In 1978, Massie enrolled at Yale Divinity School, taking a year off to work for Ralph Nader's Congress Watch. Ordained as an Episcopal priest in 1983, he worked with the homeless at Grace Episcopal Church in Manhattan before entering HBS the following year. That decision was driven by several factors. Explains Massie, As an activist, when I challenged the way business was conducted, people said I didn't know what I was talking about — I wanted to change that. I also wanted to understand business, one of the most powerful institutions in society, and learn about leadership and how to galvanize resources, human and otherwise.
As is the norm for HBS doctoral students, Massie completed the first year of the MBA Program before focusing his research on how large institutional investors make decisions about social issues. (He also worked simultaneously at a small church in Somerville, Massachusetts.) With DBA in hand, from 1989 to 1996, he taught ethics and public policy at Harvard Divinity School and brought together faculty and students at HDS and HBS through regular luncheons and joint field studies. In 1993, as a senior Fulbright scholar, Massie served on the faculty of the University of Cape Town's Graduate School of Business and gathered material for his book, Loosing the Bonds: The United States and South Africa in the Apartheid Years, which won the prestigious Lionel Gelber Prize for Best Book on International Relations in 1998. Inspired by South Africa's unfolding democracy and dismayed by America's sclerotic and cynical political system, Massie, a quixotic unknown, entered and won the 1994 Massachusetts Democratic primary for lieutenant governor before losing in the general election.
Since 1996, Massie has guided CERES, a national coalition of some 85 groups that includes environmental organizations and environmentally concerned investors, managers, and analysts representing $300 billion in assets. In April, in cooperation with the UN and other organizations, CERES launched the Global Reporting Initiative (GRI), an independent standards-setting board based in Europe. The GRI sets guidelines for sustainability reporting, a voluntary process that enables firms to report their economic, environmental, and social conduct.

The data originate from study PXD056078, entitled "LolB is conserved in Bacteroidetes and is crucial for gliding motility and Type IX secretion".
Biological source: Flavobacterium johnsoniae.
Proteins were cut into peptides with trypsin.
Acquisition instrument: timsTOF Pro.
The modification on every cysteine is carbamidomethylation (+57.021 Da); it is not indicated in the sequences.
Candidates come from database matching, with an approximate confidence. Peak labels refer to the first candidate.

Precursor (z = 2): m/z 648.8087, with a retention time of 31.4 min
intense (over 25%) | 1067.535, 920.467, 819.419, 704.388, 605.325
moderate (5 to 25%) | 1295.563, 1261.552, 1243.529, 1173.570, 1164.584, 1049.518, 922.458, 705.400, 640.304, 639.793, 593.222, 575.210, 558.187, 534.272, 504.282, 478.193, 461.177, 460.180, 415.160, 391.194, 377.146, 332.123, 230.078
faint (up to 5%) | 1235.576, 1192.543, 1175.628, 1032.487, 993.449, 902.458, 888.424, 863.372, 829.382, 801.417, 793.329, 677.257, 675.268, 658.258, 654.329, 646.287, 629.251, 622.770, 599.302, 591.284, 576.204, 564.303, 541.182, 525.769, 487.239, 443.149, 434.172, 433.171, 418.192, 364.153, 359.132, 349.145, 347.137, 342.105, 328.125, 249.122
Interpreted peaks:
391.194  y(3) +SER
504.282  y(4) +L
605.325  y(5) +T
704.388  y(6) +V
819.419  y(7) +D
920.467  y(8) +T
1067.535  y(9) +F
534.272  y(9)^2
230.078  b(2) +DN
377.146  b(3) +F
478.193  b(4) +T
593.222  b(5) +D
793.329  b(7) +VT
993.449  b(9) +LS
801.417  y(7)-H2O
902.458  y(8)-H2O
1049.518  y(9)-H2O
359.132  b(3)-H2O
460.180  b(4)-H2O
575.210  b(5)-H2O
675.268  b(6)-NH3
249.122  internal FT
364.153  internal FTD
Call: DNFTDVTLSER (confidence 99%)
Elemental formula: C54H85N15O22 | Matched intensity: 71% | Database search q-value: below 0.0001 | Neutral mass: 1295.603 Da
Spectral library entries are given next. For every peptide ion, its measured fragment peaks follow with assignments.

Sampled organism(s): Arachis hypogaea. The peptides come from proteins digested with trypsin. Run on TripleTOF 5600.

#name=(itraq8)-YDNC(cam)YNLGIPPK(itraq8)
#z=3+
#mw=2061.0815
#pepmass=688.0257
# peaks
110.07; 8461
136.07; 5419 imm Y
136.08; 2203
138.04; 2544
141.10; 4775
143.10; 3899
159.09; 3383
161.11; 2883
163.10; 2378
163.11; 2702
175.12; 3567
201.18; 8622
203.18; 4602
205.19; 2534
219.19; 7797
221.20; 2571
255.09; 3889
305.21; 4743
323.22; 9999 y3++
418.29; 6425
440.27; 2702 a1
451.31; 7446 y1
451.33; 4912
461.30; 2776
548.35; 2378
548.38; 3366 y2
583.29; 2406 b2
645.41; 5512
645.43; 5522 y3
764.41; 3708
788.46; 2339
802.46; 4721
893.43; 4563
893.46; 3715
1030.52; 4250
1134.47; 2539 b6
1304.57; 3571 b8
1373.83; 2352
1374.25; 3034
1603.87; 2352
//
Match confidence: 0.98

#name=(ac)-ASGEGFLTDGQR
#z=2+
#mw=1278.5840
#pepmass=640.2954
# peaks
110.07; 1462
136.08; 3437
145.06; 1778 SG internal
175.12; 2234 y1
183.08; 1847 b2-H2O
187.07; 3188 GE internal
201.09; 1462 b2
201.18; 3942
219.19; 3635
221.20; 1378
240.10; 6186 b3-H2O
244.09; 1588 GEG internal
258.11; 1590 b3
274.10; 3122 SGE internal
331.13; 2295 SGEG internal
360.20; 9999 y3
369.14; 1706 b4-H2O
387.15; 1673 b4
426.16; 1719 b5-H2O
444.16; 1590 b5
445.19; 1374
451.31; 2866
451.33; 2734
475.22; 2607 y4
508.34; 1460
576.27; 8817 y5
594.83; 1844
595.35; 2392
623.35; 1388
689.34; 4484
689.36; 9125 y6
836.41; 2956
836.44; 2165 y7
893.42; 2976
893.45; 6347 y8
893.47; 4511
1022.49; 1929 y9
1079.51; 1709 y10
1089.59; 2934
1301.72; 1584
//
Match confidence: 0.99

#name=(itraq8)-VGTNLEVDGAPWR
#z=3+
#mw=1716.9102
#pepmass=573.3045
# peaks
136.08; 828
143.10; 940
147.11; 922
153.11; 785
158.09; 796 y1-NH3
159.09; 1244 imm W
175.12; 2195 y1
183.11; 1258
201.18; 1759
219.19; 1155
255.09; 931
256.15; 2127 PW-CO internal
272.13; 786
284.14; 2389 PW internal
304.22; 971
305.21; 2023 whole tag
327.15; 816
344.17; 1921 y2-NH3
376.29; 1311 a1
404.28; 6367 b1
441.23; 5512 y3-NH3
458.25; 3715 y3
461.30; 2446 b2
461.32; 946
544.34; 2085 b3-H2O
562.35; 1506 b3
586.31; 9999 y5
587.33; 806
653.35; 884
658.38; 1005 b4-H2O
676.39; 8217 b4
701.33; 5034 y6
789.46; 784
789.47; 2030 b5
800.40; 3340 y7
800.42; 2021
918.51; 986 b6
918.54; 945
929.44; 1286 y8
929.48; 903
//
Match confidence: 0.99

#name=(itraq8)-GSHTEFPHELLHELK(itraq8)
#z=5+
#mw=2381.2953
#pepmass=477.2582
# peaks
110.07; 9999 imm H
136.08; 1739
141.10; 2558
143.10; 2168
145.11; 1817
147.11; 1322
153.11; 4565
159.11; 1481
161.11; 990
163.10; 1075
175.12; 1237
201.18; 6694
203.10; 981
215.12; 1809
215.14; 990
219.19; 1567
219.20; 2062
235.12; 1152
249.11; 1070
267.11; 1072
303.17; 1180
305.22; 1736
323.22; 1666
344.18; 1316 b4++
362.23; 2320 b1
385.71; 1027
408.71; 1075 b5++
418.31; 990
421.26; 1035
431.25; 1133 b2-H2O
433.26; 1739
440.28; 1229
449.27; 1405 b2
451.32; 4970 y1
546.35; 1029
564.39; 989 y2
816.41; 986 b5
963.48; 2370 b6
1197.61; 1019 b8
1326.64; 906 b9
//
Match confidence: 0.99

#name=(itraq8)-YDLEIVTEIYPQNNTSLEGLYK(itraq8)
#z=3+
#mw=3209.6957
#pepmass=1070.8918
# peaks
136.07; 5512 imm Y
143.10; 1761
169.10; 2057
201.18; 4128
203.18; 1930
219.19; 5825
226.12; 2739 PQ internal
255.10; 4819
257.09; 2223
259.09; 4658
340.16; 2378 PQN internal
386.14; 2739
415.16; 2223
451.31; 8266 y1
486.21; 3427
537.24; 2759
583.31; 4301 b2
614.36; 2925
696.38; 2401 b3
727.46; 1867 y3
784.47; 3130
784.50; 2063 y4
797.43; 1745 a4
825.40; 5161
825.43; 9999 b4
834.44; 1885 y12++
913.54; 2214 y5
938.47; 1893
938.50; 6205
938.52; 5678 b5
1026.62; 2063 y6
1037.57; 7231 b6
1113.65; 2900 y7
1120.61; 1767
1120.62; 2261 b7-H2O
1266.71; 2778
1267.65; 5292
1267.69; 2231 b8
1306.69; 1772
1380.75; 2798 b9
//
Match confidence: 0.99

Notes Massie, GRI's founding chair, In addition to governmental mechanisms, we need the GRI framework to keep globalization on a positive track. More than 110 global companies, from Nike to General Motors, understand that the GRI reporting structure will help them manage their businesses more efficiently and responsibly. The GRI is emerging even as institutional investors, NGOs, and governments intensify their scrutiny of firms in areas such as environmental impact, human rights, and labor conditions. Its framework, Massie says, helps businesses provide this increasingly important information in a more rationalized way.
Massie's energy and output is even more remarkable given the fact that some twenty years ago, he acquired HIV in the course of his many transfusions. Naturally, and without drugs, his system has resisted developing AIDS, which has made him a subject of great medical interest. With his wife, Anne, Massie feels enormously grateful to be able to look to the future of his three children, as well as to his own (a return to the ministry or to politics are both possibilities). When you have time in this world taken away and then given back, he says, you want to use it in the very best way you can.